Kampala- On the night of January 30, 2010, there was a shootout at Effendy’s bar, a popular city hangout in the Centenary Park greenbelt.
It attracted a lot of media attention because it involved reggae artiste, Moses Ssali alias Bebe Cool.
However, one name that remained unmentioned past that night was David Oluka.
On that night, Oluka and his colleague Special Police Constable Alfred Achikane were on patrol at Oasis Mall when they noticed a scuffle.
“We found Bebe Cool and the others causing chaos. Because I was in front, I reached out to the group trying to disperse them; but one of them grabbed my gun, and Bebe Cool grabbed me and tried to use me as a human shield from Achikane, who was shouting ‘I am going to shoot you’. There was a lot shouting back and forth, and a bullet was shot from an AK47,” he narrates.
Bebe Cool and his cronies had run into the Goodlyfe Crew, a music group that has been reported to have bad blood with the artiste, and the chaos erupted.
In the confusion, SPC Alfred Achikane shot Bebe Cool and his two friends, Abbas Kabyobo and Allan Masengere, plus Oluka.
Achikane said he thought they were thieves, an argument that was never bought when the case went to court.
Bebe Cool and his friends are basking in adulation of the incident after they sued government and were last year compensated; Bebe Cool, Shs380 million, Kabyobo Shs80m and Shs25 million for Masengere.
However, for Oluka, who was shot in the leg, it is a tale of exasperation, regret and desolation.
He narrates: “I was taken (by Police) to Mulago hospital where I spent close to a month undergoing treatment…”
“...After two weeks in Mulago, an officer from the Police Welfare department visited me and said there was no money for me to undergo proper surgery, but urged my parents to mobilise the resources they had and that the Police Force would compensate them later.”
He adds, that when he got back to work after a month or so, he then embarked on processing the compensation.
“Every office I went to often referred me to another, and another to the other. It became very frustrating.”
The 29-year-old, says, he gave up trailing the reimbursement in 2012 but the process had left a bad mark on his record.
“When I got back to work, I was not very steady but I could not sit home and wait to fully recover. But each time I felt unsteady, I went to my superiors to ask for leave and it was denied. But they would never give me a reason.”
He says, eventually his pay of about Shs195,000 was suspended in July 2012 to June 2013 because a disciplinary hearing had been instigated against him for among other claims, “continuously absconding duty and being defiant”.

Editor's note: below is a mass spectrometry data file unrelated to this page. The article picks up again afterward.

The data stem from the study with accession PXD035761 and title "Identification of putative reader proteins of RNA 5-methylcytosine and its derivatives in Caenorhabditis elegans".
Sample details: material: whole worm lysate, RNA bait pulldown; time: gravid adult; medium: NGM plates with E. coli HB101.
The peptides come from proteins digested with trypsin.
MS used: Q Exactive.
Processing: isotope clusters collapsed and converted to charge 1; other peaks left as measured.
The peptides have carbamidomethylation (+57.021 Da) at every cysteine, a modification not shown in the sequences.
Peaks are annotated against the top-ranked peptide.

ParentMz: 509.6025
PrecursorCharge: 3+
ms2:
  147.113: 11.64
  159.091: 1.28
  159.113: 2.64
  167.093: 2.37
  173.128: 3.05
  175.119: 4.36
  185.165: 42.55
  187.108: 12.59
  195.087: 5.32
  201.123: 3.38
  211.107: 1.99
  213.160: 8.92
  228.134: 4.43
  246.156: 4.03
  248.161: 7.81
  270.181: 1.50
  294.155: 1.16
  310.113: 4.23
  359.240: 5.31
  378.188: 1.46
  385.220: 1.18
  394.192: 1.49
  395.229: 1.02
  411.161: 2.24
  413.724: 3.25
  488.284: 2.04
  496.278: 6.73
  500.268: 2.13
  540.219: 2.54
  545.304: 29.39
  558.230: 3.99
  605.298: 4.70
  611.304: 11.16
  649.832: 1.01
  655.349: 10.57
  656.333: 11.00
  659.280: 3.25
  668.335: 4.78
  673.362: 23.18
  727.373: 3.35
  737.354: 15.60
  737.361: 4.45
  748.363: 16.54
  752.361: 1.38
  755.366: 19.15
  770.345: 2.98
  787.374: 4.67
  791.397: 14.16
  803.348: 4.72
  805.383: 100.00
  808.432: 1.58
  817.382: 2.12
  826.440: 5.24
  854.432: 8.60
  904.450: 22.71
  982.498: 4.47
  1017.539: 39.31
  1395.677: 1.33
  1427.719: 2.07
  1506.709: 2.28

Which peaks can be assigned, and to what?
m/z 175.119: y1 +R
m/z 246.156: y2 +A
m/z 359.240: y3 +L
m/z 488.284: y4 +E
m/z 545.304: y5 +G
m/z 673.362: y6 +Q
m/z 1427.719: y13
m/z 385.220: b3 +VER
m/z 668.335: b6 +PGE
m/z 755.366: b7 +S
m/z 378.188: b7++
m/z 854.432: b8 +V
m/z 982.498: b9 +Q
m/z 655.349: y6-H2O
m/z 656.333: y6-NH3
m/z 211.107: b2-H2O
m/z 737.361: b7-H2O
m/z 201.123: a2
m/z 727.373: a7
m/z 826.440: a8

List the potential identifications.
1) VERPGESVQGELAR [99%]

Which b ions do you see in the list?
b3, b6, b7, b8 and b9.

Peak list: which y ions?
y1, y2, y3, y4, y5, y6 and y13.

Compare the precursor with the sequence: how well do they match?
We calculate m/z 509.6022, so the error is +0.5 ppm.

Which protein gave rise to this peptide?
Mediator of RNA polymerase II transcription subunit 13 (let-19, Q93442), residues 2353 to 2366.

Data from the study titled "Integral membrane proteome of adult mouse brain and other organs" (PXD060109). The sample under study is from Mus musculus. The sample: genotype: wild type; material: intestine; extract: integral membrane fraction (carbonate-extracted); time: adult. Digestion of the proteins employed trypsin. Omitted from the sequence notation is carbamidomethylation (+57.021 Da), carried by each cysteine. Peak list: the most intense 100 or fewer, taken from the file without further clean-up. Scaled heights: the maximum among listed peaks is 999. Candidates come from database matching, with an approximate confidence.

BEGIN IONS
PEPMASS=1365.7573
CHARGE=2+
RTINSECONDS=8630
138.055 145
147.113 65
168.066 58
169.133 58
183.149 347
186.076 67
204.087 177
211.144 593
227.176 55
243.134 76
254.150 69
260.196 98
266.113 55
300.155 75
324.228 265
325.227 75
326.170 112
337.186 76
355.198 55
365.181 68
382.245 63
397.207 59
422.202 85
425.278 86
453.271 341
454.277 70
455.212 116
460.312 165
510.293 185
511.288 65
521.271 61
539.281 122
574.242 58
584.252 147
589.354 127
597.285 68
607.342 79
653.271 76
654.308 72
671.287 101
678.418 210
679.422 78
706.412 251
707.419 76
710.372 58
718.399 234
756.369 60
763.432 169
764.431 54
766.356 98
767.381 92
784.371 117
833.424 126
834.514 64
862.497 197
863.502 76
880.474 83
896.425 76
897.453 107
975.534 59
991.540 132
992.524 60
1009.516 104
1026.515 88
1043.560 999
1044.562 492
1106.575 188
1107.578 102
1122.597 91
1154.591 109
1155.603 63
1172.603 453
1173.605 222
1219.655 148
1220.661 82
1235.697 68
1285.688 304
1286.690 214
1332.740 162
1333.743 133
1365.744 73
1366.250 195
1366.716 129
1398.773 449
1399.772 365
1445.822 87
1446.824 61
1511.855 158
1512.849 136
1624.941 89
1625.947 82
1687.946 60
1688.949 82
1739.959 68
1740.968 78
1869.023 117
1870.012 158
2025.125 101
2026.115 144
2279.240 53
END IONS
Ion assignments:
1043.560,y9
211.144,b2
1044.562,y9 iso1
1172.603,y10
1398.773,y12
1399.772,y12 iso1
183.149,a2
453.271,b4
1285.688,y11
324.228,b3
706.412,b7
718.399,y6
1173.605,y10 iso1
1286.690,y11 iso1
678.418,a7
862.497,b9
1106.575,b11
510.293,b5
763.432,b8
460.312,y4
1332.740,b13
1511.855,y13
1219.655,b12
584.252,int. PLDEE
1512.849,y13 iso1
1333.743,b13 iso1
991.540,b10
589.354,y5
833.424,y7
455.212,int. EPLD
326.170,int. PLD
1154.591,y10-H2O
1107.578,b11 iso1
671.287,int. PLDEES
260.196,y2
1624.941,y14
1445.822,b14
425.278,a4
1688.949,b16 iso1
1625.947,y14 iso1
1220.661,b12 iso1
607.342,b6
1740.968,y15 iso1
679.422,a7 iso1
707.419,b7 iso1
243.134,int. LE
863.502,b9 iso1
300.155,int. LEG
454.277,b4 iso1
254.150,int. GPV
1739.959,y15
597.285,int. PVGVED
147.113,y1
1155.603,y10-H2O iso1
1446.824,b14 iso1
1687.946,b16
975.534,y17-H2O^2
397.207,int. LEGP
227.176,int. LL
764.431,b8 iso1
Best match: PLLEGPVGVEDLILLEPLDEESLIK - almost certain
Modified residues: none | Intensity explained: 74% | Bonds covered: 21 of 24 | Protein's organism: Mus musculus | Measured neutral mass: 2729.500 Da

“I asked for leave, to go back and seek medical treatment but was denied. Could I obey orders over my life?” he asks, adding that he started living on handouts from Church members, but after a year in July 2013, his salary was reinstated though it was short-lived.
On 23 September 2013, Charles Birungi, on behalf of the Inspector General of Police, wrote informing him: “Please refer to ‘Professional Standards Unit‘ letter…reporting the absence from unit of the under names SPC without leave.”
“In keeping within the provisions of the Police Act chapter 303 Sec 64, I do hereby give approval for the termination of contract for the under mentioned SPC (s)] with effect….”
The Jinja Road Police Commander, Wesley Nganizi, where Oluka was attached said, he was transferred to the station in 2012 and found the issue on record but referred to the Police headquarters for comment.
Police officials react
Kampala Metropolitan Police spokesperson, Patrick Onyango, acknowledged Oluka’s case and retrenchment but said he is “solely to blame”.
“First, he is lying that Police did not foot his medical bills when he was shot. When Bebe Cool went to court demanding for compensation, he also thought he (was entitled to) part of this money and started eluding work,” Onyango explained.
“He started spending most of his time at Church, which is okay, and was AWOL (Absent without official leave). We called and wrote to him several times but in vain. We even told him to come back and we assign him lighter duties but he was looking at the bigger picture of compensation. That’s when he was terminated.”
He added: “but now that he has chosen to come to the media, let’s see how it will end for him and since he is no longer a public servant, he can take on the Court option if he want